This has been replaced by payola to get tracks included on Spotify playlists, hasn't it? Because an unknown artist who isn't included on a popular playlist has almost no chance of reaching any audience. Basically you still have gatekeepers who control who gets exposure, but unlike with record labels and radio programmers, we don't even know who they are or how they work.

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            This has been replaced by payola to get tracks included on Spotify playlists, hasn't it? Because an unknown artist who isn't included on a popular playlist has almost no chance of reaching any audience. Basically you still have gatekeepers who control who gets exposure, but unlike with record labels and radio programmers, we don't even know who they are or how they work.
            That's not entirely true. I, for one, rarely look at those playlists. I just look at the "related artists" or playlists made by the artists themselves. As far as I can tell, the related artists lists are just based on the algorithm. A lot of the bands that pop up don't have a lot of hits so I doubt there's anyone paying to push those bands. And the playlists that I do see include a lot of bands that are long gone. I don't think anyone is still paying anyone to make sure I'm reminded to listen to REM, for example.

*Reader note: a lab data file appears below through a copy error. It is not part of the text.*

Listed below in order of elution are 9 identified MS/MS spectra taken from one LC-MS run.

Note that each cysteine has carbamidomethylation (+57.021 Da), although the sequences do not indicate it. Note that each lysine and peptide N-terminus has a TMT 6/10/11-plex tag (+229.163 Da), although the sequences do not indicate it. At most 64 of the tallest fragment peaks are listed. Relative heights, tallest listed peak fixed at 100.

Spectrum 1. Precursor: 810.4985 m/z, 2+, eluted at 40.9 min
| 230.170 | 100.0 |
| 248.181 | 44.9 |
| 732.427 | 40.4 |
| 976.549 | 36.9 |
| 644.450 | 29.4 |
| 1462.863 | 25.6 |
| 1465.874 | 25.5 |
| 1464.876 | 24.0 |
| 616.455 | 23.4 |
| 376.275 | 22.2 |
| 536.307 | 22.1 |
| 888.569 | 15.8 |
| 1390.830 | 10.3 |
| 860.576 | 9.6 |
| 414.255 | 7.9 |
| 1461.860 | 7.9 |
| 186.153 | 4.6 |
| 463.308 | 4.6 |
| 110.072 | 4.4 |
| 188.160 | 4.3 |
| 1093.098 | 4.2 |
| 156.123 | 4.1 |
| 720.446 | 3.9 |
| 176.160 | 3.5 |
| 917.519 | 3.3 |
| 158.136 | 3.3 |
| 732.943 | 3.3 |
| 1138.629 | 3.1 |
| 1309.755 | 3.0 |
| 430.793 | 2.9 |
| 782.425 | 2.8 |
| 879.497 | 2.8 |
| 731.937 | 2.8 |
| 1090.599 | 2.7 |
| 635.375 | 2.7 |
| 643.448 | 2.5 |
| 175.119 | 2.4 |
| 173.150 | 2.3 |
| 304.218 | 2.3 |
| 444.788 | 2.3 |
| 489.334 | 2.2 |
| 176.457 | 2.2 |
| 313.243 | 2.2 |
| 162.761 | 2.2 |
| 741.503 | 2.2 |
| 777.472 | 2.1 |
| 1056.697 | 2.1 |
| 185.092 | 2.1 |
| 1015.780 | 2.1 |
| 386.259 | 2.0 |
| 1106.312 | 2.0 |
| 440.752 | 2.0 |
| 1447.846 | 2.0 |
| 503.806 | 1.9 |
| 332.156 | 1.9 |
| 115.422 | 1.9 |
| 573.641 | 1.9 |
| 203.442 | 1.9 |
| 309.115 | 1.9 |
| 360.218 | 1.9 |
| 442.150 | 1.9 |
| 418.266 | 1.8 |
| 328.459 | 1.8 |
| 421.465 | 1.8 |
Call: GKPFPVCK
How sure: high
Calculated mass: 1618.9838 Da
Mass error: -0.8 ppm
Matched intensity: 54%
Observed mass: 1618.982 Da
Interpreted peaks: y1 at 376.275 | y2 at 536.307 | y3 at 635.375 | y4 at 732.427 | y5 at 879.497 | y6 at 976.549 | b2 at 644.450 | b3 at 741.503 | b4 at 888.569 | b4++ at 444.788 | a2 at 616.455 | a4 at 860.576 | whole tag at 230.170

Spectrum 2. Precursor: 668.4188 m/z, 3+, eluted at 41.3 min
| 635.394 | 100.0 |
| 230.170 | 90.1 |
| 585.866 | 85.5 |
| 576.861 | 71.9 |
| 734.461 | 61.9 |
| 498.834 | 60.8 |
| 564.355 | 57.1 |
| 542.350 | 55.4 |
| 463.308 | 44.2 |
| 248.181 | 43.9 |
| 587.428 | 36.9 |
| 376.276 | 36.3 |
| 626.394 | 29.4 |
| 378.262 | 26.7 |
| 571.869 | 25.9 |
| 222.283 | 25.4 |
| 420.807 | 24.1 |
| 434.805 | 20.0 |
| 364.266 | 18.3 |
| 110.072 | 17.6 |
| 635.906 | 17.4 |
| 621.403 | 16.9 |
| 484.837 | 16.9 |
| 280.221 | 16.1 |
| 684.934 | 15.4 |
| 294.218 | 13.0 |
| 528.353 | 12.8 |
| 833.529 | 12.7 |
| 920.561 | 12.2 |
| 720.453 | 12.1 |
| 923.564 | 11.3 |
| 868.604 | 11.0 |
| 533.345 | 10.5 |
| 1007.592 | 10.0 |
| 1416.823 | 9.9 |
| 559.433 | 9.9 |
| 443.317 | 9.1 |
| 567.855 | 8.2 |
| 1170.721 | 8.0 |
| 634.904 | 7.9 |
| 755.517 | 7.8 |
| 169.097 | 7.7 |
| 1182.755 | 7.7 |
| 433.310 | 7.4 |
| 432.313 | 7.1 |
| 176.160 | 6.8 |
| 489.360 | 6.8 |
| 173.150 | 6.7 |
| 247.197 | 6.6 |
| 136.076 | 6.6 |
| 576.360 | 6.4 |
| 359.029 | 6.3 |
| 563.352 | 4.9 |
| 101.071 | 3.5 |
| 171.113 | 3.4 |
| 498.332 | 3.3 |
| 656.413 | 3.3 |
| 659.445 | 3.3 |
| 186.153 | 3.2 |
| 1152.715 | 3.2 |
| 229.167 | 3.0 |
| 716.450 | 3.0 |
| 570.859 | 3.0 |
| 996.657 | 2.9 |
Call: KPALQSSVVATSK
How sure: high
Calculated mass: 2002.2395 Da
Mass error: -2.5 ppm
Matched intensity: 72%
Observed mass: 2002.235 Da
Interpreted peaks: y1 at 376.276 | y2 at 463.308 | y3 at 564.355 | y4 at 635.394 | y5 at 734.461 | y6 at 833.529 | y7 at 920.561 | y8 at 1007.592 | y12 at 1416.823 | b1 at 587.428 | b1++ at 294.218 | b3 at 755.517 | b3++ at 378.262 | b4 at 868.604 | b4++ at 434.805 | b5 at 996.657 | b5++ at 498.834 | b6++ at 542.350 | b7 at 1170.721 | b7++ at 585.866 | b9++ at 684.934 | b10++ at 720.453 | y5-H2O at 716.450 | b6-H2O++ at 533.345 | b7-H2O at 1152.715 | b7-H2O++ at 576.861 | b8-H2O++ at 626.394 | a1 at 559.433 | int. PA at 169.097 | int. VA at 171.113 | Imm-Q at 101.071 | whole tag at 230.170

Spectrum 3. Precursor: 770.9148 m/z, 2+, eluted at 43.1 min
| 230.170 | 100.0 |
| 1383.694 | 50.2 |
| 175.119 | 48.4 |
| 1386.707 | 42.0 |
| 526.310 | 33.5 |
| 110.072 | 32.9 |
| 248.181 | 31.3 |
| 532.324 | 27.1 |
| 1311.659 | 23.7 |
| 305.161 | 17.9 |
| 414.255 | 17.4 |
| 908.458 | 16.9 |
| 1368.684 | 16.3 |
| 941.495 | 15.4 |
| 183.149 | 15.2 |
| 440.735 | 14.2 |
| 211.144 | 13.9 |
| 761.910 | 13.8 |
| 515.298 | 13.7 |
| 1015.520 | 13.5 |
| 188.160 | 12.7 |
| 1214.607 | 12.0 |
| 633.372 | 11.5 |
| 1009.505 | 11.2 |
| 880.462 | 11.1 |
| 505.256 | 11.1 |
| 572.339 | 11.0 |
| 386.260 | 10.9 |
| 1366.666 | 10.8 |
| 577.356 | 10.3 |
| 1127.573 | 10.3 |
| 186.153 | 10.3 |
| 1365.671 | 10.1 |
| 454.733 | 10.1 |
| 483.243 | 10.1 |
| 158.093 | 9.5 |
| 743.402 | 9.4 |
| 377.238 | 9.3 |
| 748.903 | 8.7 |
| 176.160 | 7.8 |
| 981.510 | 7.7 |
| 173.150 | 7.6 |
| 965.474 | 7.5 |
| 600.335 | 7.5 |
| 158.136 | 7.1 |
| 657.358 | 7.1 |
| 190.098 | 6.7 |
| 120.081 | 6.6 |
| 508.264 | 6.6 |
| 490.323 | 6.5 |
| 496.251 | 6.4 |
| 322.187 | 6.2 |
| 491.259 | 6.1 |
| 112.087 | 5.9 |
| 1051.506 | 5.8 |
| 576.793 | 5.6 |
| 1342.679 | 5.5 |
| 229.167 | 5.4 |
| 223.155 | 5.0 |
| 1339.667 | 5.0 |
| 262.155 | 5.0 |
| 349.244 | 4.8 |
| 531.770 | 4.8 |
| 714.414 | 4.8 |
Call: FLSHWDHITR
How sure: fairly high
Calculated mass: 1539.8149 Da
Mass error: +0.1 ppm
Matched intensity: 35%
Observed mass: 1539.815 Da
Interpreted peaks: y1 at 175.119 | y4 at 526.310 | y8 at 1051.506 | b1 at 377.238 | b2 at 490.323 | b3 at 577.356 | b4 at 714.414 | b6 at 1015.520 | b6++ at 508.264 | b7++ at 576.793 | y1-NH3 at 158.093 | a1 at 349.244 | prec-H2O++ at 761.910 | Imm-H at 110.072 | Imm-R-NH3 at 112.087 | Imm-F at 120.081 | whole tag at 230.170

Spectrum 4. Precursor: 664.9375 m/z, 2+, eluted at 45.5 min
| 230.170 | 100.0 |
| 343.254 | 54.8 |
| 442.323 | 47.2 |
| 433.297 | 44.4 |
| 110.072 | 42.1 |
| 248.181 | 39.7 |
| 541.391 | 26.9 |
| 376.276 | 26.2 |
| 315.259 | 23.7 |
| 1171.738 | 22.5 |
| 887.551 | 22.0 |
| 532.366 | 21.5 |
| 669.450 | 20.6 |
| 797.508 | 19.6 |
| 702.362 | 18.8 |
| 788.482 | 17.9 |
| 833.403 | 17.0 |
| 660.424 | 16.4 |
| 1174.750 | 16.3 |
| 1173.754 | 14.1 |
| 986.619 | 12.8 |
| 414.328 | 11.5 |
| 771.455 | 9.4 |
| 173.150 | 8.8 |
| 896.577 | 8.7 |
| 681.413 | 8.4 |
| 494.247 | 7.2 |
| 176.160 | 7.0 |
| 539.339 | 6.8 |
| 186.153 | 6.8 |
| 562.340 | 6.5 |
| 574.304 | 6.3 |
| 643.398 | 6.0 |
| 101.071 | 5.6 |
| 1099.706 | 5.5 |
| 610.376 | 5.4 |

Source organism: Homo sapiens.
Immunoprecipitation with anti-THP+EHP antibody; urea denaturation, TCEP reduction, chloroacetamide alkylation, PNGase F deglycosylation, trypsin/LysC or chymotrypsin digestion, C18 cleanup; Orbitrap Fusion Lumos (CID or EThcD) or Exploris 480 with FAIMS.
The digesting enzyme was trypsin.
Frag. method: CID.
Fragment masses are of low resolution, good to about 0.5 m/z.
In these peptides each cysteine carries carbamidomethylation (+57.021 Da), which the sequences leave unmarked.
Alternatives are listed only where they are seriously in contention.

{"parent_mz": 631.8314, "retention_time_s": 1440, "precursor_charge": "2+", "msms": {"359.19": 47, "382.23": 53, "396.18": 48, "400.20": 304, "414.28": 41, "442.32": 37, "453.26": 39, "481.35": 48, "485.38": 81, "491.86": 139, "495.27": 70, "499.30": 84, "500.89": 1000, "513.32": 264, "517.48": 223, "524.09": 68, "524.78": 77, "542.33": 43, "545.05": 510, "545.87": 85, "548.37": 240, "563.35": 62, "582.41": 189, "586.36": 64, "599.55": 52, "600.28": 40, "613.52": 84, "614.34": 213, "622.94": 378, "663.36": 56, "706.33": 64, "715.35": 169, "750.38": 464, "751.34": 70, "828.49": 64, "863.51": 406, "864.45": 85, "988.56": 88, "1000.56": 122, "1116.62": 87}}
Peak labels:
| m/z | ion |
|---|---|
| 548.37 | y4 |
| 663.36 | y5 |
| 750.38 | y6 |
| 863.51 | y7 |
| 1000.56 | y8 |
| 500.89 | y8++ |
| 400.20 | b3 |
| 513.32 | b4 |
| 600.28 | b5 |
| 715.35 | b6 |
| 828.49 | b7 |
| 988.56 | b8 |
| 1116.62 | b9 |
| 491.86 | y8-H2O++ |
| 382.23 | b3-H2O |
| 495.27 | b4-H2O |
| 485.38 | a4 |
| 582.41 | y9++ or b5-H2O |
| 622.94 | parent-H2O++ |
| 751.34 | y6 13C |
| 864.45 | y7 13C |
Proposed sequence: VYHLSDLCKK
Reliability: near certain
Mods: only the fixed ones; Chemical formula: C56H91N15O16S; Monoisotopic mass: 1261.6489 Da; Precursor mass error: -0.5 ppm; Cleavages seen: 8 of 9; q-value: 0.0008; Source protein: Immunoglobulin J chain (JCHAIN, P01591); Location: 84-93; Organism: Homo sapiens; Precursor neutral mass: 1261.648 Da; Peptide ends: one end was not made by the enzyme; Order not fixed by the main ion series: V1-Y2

but unlike with record labels and radio programmers, we don't even know who they are or how they work.
            Who is we? I never understood who those people were or how one could get such a cush job.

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              Playlist payola is definitely a thing. Hell, there's an entire industry of Spotify playlist scams. They're pretty central to the financial ecosystem of Spotify. I too hardly ever use them, but most users do.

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                How are they "central to the financial ecosystem?" Spotify has a strong financial incentive not to pay for bots playing music, because they have a strong financial incentive not to pay anybody for anything.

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                  Playlists are, I mean. Getting on a popular playlist is the way to make money on Spotify.